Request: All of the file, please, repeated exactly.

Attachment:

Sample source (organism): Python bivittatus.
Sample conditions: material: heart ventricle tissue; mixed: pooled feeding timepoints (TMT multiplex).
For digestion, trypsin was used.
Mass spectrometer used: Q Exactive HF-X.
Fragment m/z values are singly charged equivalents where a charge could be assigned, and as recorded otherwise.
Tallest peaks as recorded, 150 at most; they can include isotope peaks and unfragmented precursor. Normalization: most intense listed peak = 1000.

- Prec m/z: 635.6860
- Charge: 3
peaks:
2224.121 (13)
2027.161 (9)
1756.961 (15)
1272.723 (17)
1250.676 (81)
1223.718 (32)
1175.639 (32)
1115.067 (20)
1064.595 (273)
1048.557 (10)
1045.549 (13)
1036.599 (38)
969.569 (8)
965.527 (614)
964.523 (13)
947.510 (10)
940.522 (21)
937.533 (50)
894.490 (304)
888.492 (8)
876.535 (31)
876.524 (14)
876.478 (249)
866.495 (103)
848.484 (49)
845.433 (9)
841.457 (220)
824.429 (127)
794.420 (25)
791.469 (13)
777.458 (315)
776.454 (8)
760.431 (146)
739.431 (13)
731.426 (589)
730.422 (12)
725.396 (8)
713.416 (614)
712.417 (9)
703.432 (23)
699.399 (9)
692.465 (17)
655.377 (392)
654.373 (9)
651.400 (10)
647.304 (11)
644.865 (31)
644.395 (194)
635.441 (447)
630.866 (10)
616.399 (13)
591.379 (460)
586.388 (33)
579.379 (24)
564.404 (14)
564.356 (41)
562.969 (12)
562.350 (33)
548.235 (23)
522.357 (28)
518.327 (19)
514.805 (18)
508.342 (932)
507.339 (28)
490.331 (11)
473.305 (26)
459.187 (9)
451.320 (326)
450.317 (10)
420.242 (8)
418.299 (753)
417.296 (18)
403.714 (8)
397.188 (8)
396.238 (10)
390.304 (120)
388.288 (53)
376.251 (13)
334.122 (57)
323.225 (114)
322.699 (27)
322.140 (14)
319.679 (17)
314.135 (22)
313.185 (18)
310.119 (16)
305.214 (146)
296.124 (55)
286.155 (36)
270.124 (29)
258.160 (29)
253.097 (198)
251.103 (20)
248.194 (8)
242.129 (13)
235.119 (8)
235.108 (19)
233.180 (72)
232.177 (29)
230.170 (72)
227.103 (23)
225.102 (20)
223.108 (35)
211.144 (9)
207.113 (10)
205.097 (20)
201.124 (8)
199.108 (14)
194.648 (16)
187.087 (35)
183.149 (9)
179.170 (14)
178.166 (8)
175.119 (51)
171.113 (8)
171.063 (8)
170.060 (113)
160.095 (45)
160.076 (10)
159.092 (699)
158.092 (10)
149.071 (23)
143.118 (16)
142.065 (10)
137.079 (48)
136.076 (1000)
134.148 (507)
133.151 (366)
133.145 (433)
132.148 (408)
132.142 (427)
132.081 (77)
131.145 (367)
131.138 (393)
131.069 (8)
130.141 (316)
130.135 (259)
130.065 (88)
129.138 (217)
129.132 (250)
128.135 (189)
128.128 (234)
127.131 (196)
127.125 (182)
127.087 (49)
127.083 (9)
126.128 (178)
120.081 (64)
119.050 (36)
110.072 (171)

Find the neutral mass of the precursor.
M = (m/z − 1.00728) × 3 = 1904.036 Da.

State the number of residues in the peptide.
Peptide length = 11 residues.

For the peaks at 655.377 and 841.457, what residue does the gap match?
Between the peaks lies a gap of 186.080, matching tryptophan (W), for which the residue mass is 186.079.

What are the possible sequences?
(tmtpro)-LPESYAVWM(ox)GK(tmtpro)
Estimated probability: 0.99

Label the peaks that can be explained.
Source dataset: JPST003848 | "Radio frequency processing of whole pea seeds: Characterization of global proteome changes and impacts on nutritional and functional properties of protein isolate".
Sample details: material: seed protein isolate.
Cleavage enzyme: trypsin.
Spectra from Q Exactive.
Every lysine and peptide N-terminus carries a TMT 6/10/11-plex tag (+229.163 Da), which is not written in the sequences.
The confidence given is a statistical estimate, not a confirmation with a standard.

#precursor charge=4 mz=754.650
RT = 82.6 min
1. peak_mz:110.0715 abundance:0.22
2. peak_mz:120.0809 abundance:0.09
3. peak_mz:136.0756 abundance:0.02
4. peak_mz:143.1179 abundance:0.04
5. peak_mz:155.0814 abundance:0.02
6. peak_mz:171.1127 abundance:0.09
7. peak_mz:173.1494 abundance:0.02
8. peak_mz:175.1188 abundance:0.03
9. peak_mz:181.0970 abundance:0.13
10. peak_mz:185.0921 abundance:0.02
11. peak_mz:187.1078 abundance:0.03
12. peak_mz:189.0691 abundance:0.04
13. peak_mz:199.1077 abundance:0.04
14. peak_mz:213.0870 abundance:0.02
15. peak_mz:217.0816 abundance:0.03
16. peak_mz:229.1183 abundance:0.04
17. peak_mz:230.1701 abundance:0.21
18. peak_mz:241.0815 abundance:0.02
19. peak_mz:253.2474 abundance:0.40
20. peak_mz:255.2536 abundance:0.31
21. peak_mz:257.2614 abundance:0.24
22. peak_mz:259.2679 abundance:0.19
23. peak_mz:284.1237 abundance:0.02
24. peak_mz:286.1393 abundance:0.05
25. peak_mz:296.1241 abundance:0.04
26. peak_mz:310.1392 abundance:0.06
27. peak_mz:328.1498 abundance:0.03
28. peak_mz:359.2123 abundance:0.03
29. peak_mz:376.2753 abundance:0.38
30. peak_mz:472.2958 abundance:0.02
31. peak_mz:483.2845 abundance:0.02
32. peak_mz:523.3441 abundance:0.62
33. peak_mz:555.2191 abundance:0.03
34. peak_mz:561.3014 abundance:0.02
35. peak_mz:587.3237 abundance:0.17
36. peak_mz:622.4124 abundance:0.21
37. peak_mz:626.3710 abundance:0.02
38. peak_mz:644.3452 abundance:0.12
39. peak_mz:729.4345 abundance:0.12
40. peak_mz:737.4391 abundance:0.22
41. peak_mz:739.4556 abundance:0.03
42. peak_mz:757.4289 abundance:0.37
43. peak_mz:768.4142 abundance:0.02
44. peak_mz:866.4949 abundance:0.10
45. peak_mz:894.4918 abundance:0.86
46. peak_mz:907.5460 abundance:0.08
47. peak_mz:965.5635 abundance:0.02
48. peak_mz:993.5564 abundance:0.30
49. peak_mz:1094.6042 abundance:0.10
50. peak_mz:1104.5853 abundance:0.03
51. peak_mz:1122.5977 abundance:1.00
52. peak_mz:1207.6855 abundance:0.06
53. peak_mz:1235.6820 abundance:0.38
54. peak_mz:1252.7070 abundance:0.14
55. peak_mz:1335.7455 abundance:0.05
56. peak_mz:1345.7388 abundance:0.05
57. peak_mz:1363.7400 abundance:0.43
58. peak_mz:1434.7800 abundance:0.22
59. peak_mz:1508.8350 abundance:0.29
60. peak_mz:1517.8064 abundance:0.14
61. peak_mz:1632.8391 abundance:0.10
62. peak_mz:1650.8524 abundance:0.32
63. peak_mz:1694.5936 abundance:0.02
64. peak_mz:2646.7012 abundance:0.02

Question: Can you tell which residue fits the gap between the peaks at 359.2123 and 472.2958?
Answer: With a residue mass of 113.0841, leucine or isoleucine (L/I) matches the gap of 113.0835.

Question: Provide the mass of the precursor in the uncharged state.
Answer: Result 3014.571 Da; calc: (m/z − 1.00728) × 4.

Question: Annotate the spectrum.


Sample source (organism): Python bivittatus.
Sample conditions: material: heart ventricle tissue; mixed: pooled feeding timepoints (TMT multiplex).
For digestion, trypsin was used.
Mass spectrometer used: Q Exactive HF-X.
Fragment m/z values are singly charged equivalents where a charge could be assigned, and as recorded otherwise.
Tallest peaks as recorded, 150 at most; they can include isotope peaks and unfragmented precursor. Normalization: most intense listed peak = 1000.

- Prec m/z: 635.6860
- Charge: 3
peaks:
2224.121 (13)
2027.161 (9)
1756.961 (15)
1272.723 (17)
1250.676 (81)
1223.718 (32)
1175.639 (32)
1115.067 (20)
1064.595 (273)
1048.557 (10)
1045.549 (13)
1036.599 (38)
969.569 (8)
965.527 (614)
964.523 (13)
947.510 (10)
940.522 (21)
937.533 (50)
894.490 (304)
888.492 (8)
876.535 (31)
876.524 (14)
876.478 (249)
866.495 (103)
848.484 (49)
845.433 (9)
841.457 (220)
824.429 (127)
794.420 (25)
791.469 (13)
777.458 (315)
776.454 (8)
760.431 (146)
739.431 (13)
731.426 (589)
730.422 (12)
725.396 (8)
713.416 (614)
712.417 (9)
703.432 (23)
699.399 (9)
692.465 (17)
655.377 (392)
654.373 (9)
651.400 (10)
647.304 (11)
644.865 (31)
644.395 (194)
635.441 (447)
630.866 (10)
616.399 (13)
591.379 (460)
586.388 (33)
579.379 (24)
564.404 (14)
564.356 (41)
562.969 (12)
562.350 (33)
548.235 (23)
522.357 (28)
518.327 (19)
514.805 (18)
508.342 (932)
507.339 (28)
490.331 (11)
473.305 (26)
459.187 (9)
451.320 (326)
450.317 (10)
420.242 (8)
418.299 (753)
417.296 (18)
403.714 (8)
397.188 (8)
396.238 (10)
390.304 (120)
388.288 (53)
376.251 (13)
334.122 (57)
323.225 (114)
322.699 (27)
322.140 (14)
319.679 (17)
314.135 (22)
313.185 (18)
310.119 (16)
305.214 (146)
296.124 (55)
286.155 (36)
270.124 (29)
258.160 (29)
253.097 (198)
251.103 (20)
248.194 (8)
242.129 (13)
235.119 (8)
235.108 (19)
233.180 (72)
232.177 (29)
230.170 (72)
227.103 (23)
225.102 (20)
223.108 (35)
211.144 (9)
207.113 (10)
205.097 (20)
201.124 (8)
199.108 (14)
194.648 (16)
187.087 (35)
183.149 (9)
179.170 (14)
178.166 (8)
175.119 (51)
171.113 (8)
171.063 (8)
170.060 (113)
160.095 (45)
160.076 (10)
159.092 (699)
158.092 (10)
149.071 (23)
143.118 (16)
142.065 (10)
137.079 (48)
136.076 (1000)
134.148 (507)
133.151 (366)
133.145 (433)
132.148 (408)
132.142 (427)
132.081 (77)
131.145 (367)
131.138 (393)
131.069 (8)
130.141 (316)
130.135 (259)
130.065 (88)
129.138 (217)
129.132 (250)
128.135 (189)
128.128 (234)
127.131 (196)
127.125 (182)
127.087 (49)
127.083 (9)
126.128 (178)
120.081 (64)
119.050 (36)
110.072 (171)

Find the neutral mass of the precursor.
M = (m/z − 1.00728) × 3 = 1904.036 Da.

State the number of residues in the peptide.
Peptide length = 11 residues.

For the peaks at 655.377 and 841.457, what residue does the gap match?
Between the peaks lies a gap of 186.080, matching tryptophan (W), for which the residue mass is 186.079.

What are the possible sequences?
(tmtpro)-LPESYAVWM(ox)GK(tmtpro)
Estimated probability: 0.99

Label the peaks that can be explained.
Source dataset: JPST003848 | "Radio frequency processing of whole pea seeds: Characterization of global proteome changes and impacts on nutritional and functional properties of protein isolate".
Sample details: material: seed protein isolate.
Cleavage enzyme: trypsin.
Spectra from Q Exactive.
Every lysine and peptide N-terminus carries a TMT 6/10/11-plex tag (+229.163 Da), which is not written in the sequences.
The confidence given is a statistical estimate, not a confirmation with a standard.

#precursor charge=4 mz=754.650
RT = 82.6 min
1. peak_mz:110.0715 abundance:0.22
2. peak_mz:120.0809 abundance:0.09
3. peak_mz:136.0756 abundance:0.02
4. peak_mz:143.1179 abundance:0.04
5. peak_mz:155.0814 abundance:0.02
6. peak_mz:171.1127 abundance:0.09
7. peak_mz:173.1494 abundance:0.02
8. peak_mz:175.1188 abundance:0.03
9. peak_mz:181.0970 abundance:0.13
10. peak_mz:185.0921 abundance:0.02
11. peak_mz:187.1078 abundance:0.03
12. peak_mz:189.0691 abundance:0.04
13. peak_mz:199.1077 abundance:0.04
14. peak_mz:213.0870 abundance:0.02
15. peak_mz:217.0816 abundance:0.03
16. peak_mz:229.1183 abundance:0.04
17. peak_mz:230.1701 abundance:0.21
18. peak_mz:241.0815 abundance:0.02
19. peak_mz:253.2474 abundance:0.40
20. peak_mz:255.2536 abundance:0.31
21. peak_mz:257.2614 abundance:0.24
22. peak_mz:259.2679 abundance:0.19
23. peak_mz:284.1237 abundance:0.02
24. peak_mz:286.1393 abundance:0.05
25. peak_mz:296.1241 abundance:0.04
26. peak_mz:310.1392 abundance:0.06
27. peak_mz:328.1498 abundance:0.03
28. peak_mz:359.2123 abundance:0.03
29. peak_mz:376.2753 abundance:0.38
30. peak_mz:472.2958 abundance:0.02
31. peak_mz:483.2845 abundance:0.02
32. peak_mz:523.3441 abundance:0.62
33. peak_mz:555.2191 abundance:0.03
34. peak_mz:561.3014 abundance:0.02
35. peak_mz:587.3237 abundance:0.17
36. peak_mz:622.4124 abundance:0.21
37. peak_mz:626.3710 abundance:0.02
38. peak_mz:644.3452 abundance:0.12
39. peak_mz:729.4345 abundance:0.12
40. peak_mz:737.4391 abundance:0.22
41. peak_mz:739.4556 abundance:0.03
42. peak_mz:757.4289 abundance:0.37
43. peak_mz:768.4142 abundance:0.02
44. peak_mz:866.4949 abundance:0.10
45. peak_mz:894.4918 abundance:0.86
46. peak_mz:907.5460 abundance:0.08
47. peak_mz:965.5635 abundance:0.02
48. peak_mz:993.5564 abundance:0.30
49. peak_mz:1094.6042 abundance:0.10
50. peak_mz:1104.5853 abundance:0.03
51. peak_mz:1122.5977 abundance:1.00
52. peak_mz:1207.6855 abundance:0.06
53. peak_mz:1235.6820 abundance:0.38
54. peak_mz:1252.7070 abundance:0.14
55. peak_mz:1335.7455 abundance:0.05
56. peak_mz:1345.7388 abundance:0.05
57. peak_mz:1363.7400 abundance:0.43
58. peak_mz:1434.7800 abundance:0.22
59. peak_mz:1508.8350 abundance:0.29
60. peak_mz:1517.8064 abundance:0.14
61. peak_mz:1632.8391 abundance:0.10
62. peak_mz:1650.8524 abundance:0.32
63. peak_mz:1694.5936 abundance:0.02
64. peak_mz:2646.7012 abundance:0.02

Question: Can you tell which residue fits the gap between the peaks at 359.2123 and 472.2958?
Answer: With a residue mass of 113.0841, leucine or isoleucine (L/I) matches the gap of 113.0835.

Question: Provide the mass of the precursor in the uncharged state.
Answer: Result 3014.571 Da; calc: (m/z − 1.00728) × 4.

Question: Annotate the spectrum.